Logistics in China

China’s shift from an export-led economy to one focused on domestic consumption and the explosive adoption of e-commerce are driving new logistics investment opportunities.

May 27, 2019

The Chinese economy’s massive transformation is creating new opportunities for industrial real estate investors.

The expanding middle class is helping reorient the country from an export-led economy to one that is increasingly driven by domestic consumption. Retail sales have boomed over the past decade, and the expansion of modern retail chains have created greater need for efficient distribution.

“Nowhere is the new consumer culture’s impact on logistics property more apparent than in e-commerce, whose voracious demand for warehouses has fueled much of the sector’s expansion,” says Warner Brown, Director at JLL’s Research Team in Shanghai.

China reached more than 800 million internet users in 2018. E-commerce revenues are expected to reach US$718 million in 2019 and grow to US$1.1 billion by 2023.[1]

Top-ranking B2C e-commerce sites such as, Cainiao, Vipshop and Netease are massive in their own right. While Alibaba is recognised as the 800-pound gorilla in B2B e-commerce, Alibaba Group also has major B2C and C2C e-commerce platforms such as Tmall and Taobao respectively.

Industrial demand is robust in China’s Tier 1 cities, and several of its central and western cities are also growing quickly.

Strong demand in and around Tier 1 markets

China’s megacities – capital Beijing, financial powerhouse Shanghai in the east, and Guangzhou and Shenzhen in the south – continue to show robust demand for industrial real estate.

Primary drivers of market demand in these markets continue to be retail, e-commerce, manufacturing and third-party logistics firms, or 3PLs (outsourced logistics services providers).

Existing industrial space vacancy rates in the Tier 1 markets remain low, leading to greater renewal activity and relatively few new market deals.

Strict land policies have constrained the supply of new projects in Tier 1 markets even as demand continues to grow. This dynamic has fueled the growth of satellite markets just outside the megacities, where land is easier to acquire and infrastructure is still excellent.

Central and Western China logistics on the rise

China’s logistics network continues to be marked by geographic imbalance, predominantly concentrated in the Yangtze River Delta (YRD) and Pearl River Delta (PRD) regions, as well as around the capital Beijing.

GLP, China’s largest logistics developer, has nearly double the amount of logistics stock in Shanghai than it has in central Chinese cities combined[2] [3]. However, the location of China’s modern warehouse stock is increasingly out of step with the spread of middle-class consumers and online shoppers – groups whose demand for goods help drive demand for distribution facilities.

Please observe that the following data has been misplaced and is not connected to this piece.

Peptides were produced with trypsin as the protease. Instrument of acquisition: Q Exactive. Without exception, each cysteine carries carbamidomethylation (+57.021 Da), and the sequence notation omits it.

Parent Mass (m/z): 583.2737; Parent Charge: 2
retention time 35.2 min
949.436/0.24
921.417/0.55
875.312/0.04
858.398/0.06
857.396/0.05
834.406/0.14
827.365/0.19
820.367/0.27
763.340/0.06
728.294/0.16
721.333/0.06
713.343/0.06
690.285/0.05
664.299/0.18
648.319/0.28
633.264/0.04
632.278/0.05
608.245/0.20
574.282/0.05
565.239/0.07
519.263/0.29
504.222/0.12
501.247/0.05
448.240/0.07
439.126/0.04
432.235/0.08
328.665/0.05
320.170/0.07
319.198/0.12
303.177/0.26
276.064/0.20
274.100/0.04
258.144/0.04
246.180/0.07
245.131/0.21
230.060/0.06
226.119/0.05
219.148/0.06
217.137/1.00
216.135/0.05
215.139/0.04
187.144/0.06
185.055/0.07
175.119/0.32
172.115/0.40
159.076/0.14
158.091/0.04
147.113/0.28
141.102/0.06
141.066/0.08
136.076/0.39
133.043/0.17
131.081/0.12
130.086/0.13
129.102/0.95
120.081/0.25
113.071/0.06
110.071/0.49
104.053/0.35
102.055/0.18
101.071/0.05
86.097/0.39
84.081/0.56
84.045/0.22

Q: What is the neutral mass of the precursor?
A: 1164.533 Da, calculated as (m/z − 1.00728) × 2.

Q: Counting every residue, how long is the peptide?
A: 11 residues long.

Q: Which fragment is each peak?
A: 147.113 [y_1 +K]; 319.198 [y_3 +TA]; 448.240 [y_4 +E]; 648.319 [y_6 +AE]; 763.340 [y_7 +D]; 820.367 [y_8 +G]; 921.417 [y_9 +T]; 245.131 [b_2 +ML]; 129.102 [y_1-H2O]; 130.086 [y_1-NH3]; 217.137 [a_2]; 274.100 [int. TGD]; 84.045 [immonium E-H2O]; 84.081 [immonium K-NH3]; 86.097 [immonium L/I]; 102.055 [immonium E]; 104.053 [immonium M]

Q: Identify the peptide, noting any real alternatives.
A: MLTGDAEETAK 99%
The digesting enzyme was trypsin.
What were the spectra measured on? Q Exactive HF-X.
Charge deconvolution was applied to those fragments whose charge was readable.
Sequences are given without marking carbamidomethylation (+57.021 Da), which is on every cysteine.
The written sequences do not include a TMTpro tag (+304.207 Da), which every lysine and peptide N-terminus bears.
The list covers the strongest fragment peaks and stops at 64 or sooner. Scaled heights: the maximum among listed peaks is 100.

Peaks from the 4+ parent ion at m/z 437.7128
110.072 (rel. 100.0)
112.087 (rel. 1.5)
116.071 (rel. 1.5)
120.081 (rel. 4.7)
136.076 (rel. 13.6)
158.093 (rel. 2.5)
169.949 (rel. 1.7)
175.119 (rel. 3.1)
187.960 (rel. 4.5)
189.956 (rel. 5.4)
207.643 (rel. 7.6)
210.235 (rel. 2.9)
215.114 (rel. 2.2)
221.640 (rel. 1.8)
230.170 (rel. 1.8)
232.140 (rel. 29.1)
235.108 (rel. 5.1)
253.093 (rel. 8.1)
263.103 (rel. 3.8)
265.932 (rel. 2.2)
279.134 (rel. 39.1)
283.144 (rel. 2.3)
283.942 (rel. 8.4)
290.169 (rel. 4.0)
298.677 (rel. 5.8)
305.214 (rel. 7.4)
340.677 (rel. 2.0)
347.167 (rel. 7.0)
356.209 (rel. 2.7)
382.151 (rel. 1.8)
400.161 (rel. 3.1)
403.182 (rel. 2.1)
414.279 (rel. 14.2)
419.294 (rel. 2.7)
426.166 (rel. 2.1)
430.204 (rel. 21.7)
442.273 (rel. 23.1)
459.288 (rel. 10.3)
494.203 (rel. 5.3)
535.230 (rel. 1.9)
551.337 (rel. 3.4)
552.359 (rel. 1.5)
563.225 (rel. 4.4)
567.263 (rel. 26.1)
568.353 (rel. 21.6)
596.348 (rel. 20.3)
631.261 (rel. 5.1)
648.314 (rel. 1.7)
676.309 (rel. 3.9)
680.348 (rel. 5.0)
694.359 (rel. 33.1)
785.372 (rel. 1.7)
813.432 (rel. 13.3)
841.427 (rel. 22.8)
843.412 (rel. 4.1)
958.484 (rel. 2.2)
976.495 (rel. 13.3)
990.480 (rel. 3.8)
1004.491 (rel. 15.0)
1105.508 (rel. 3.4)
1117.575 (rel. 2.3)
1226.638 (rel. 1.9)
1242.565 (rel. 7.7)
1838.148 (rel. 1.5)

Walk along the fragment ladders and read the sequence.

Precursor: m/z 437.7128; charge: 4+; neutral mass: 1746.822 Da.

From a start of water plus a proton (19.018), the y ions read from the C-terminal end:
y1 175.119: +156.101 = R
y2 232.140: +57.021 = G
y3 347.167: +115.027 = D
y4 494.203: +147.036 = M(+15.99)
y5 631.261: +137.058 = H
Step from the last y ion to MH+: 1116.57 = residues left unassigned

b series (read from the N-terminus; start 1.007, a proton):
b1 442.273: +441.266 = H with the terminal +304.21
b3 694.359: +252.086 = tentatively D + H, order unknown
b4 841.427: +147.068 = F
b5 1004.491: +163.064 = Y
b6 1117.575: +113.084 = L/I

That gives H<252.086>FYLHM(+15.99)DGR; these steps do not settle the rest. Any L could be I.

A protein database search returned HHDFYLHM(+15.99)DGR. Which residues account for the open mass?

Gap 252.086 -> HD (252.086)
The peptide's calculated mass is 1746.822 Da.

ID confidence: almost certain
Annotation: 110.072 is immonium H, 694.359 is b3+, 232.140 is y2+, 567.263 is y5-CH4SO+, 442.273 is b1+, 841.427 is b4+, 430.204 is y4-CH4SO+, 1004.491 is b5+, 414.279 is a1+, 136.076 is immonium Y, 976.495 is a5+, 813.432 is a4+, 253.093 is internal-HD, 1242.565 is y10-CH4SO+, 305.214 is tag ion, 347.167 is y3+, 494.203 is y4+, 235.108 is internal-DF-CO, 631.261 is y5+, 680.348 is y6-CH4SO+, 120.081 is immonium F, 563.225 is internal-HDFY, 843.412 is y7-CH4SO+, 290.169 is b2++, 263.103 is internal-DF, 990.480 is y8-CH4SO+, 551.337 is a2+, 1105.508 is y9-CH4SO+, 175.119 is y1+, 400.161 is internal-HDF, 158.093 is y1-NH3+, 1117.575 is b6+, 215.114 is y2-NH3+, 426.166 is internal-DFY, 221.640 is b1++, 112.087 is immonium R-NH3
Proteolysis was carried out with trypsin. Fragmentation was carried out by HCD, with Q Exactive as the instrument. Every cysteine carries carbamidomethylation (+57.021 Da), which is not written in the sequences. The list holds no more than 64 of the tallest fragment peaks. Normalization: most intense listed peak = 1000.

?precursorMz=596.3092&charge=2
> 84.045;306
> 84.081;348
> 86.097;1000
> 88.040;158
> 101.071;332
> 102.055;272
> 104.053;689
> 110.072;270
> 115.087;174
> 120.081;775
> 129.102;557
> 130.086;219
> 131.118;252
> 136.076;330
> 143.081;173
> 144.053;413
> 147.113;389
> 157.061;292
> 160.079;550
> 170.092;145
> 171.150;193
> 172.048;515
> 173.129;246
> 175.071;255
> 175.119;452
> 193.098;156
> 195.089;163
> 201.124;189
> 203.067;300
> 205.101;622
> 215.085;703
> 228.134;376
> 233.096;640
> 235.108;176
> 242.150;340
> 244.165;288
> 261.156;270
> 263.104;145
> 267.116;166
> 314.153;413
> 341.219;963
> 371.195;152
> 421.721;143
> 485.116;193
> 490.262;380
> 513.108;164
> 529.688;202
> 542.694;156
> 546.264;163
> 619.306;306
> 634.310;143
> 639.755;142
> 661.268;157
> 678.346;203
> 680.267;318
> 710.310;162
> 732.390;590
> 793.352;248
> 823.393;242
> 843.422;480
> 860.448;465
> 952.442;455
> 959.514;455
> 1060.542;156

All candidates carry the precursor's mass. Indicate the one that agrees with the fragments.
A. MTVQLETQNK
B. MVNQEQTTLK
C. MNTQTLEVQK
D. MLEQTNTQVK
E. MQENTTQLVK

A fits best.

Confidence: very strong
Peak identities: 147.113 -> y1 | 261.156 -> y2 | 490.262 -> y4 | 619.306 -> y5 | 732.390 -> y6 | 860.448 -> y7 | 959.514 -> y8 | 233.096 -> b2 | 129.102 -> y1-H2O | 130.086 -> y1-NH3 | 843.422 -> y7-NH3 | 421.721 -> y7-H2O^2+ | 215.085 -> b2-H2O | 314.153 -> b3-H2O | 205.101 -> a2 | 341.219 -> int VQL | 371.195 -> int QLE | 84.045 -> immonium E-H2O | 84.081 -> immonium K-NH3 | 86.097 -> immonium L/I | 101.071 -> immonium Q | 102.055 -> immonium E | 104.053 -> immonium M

What factors explain strong market potential in China’s central and western cities?

Location is the key

Central and western cities occupy key nodes in China’s logistics network, connecting developed coastal areas with inland ones. The northern provincial capital of Zhengzhou presents itself as the “central city of the nation, an international integrated transportation hub and logistics center”[4]. Attracted by its hub role, retailers and e-commerce giants (including Alibaba,, and VIPshop) have established distribution centers in Zhengzhou’s airport area.

In addition, major central cities also serve as the main transportation centers of their own provinces, meaning that outside packages are first transferred to these cities before delivery to the provinces’ lower-tier markets. Supporting province-level distribution demand creates significant requirements for inter-city storage.

What do we expect for the future?

Looking forward, some central cities may face oversupply in the short term as a result from developers’ rising enthusiasm for these promising markets.

“In the longer term, we expect local governments in inland cities to tighten their land policies in a way that we have already observed in Tier 1 markets, which will rein in supply,” observes Brown. “As a result, we expect to see supply spill over into adjacent satellite cities, again echoing ongoing trends around Tier 1 cities.”

There already are early signs of such satellite city networks forming in Ezhou and Xiaogan (near Wuhan) and Xinzheng and Xingyang (near Zhengzhou). 

China’s industrial market is forecast to continue to grow, becoming an increasing important market for industrial portfolios. While there are currently economic headwinds, the longer-term outlook remains very positive. If investors can see through the short-term cyclical volatility, significant opportunity remains in China’s industrial market.

Read JLL’s Logistics: Beyond warehousing to find out why industrial and logistics are the next big thing in Asia Pacific. The whitepaper features in-depth, market-by-market analysis.

1. Statista eCommerce China report,
2. Shanghai, Suzhou and Wuxi assets combined,
3. Wuhan, Changsha, Zhengzhou, Ji’nan assets combined,
4. Master Plan of Zhengzhou City, 2010-2020, edited in 2017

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